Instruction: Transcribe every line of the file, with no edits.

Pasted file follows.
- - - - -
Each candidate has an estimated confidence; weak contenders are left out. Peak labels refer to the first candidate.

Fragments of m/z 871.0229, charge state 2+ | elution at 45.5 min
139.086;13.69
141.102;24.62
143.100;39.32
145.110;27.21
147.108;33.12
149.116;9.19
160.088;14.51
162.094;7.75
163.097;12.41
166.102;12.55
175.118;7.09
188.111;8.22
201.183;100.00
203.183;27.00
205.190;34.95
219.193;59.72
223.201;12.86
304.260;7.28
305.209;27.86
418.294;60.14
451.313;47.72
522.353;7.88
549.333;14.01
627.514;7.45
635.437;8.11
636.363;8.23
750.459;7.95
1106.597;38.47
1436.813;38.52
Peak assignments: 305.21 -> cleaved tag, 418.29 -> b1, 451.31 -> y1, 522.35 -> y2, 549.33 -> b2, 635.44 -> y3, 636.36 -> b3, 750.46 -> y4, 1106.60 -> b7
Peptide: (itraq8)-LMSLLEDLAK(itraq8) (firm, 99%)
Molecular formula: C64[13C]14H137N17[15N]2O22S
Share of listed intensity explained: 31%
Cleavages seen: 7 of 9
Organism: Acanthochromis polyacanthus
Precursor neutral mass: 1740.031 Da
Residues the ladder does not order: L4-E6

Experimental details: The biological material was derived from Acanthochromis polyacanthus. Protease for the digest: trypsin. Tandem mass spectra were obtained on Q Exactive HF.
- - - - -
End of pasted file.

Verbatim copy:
Each candidate has an estimated confidence; weak contenders are left out. Peak labels refer to the first candidate.

Fragments of m/z 871.0229, charge state 2+ | elution at 45.5 min
139.086;13.69
141.102;24.62
143.100;39.32
145.110;27.21
147.108;33.12
149.116;9.19
160.088;14.51
162.094;7.75
163.097;12.41
166.102;12.55
175.118;7.09
188.111;8.22
201.183;100.00
203.183;27.00
205.190;34.95
219.193;59.72
223.201;12.86
304.260;7.28
305.209;27.86
418.294;60.14
451.313;47.72
522.353;7.88
549.333;14.01
627.514;7.45
635.437;8.11
636.363;8.23
750.459;7.95
1106.597;38.47
1436.813;38.52
Peak assignments: 305.21 -> cleaved tag, 418.29 -> b1, 451.31 -> y1, 522.35 -> y2, 549.33 -> b2, 635.44 -> y3, 636.36 -> b3, 750.46 -> y4, 1106.60 -> b7
Peptide: (itraq8)-LMSLLEDLAK(itraq8) (firm, 99%)
Molecular formula: C64[13C]14H137N17[15N]2O22S
Share of listed intensity explained: 31%
Cleavages seen: 7 of 9
Organism: Acanthochromis polyacanthus
Precursor neutral mass: 1740.031 Da
Residues the ladder does not order: L4-E6

Experimental details: The biological material was derived from Acanthochromis polyacanthus. Protease for the digest: trypsin. Tandem mass spectra were obtained on Q Exactive HF.